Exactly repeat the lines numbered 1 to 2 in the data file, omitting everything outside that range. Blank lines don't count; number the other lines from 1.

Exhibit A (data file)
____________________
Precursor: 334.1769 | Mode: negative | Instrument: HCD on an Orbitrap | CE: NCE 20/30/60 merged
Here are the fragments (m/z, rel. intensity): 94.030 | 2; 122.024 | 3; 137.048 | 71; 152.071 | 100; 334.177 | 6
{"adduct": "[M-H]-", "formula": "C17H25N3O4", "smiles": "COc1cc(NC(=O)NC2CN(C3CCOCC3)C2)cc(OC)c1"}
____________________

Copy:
Precursor: 334.1769 | Mode: negative | Instrument: HCD on an Orbitrap | CE: NCE 20/30/60 merged
Here are the fragments (m/z, rel. intensity): 94.030 | 2; 122.024 | 3; 137.048 | 71; 152.071 | 100; 334.177 | 6